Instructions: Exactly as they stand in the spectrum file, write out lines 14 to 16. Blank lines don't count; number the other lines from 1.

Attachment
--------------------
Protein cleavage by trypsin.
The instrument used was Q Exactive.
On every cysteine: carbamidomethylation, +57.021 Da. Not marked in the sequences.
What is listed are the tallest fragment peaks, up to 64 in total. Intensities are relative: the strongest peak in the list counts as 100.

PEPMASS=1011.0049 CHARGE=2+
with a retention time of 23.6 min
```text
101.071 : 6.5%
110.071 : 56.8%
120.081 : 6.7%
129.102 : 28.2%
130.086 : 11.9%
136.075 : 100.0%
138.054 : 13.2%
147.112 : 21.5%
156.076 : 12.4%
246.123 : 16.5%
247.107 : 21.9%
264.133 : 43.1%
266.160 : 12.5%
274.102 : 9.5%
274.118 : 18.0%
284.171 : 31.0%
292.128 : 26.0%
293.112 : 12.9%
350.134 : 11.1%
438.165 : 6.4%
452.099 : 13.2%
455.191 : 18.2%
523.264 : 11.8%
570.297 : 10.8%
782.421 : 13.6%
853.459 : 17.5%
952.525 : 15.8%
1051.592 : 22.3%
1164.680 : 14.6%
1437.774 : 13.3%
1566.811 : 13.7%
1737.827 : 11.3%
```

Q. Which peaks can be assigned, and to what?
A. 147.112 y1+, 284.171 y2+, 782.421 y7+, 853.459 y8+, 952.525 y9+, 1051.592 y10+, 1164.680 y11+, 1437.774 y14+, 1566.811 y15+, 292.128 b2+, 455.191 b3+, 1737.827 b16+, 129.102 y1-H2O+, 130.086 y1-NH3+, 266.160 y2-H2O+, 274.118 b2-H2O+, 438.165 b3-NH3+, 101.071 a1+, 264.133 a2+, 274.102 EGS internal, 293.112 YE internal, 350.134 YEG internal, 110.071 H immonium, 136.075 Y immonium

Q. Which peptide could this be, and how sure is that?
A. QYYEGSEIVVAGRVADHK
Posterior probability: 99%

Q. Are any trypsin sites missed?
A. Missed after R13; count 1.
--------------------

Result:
138.054 : 13.2%
147.112 : 21.5%
156.076 : 12.4%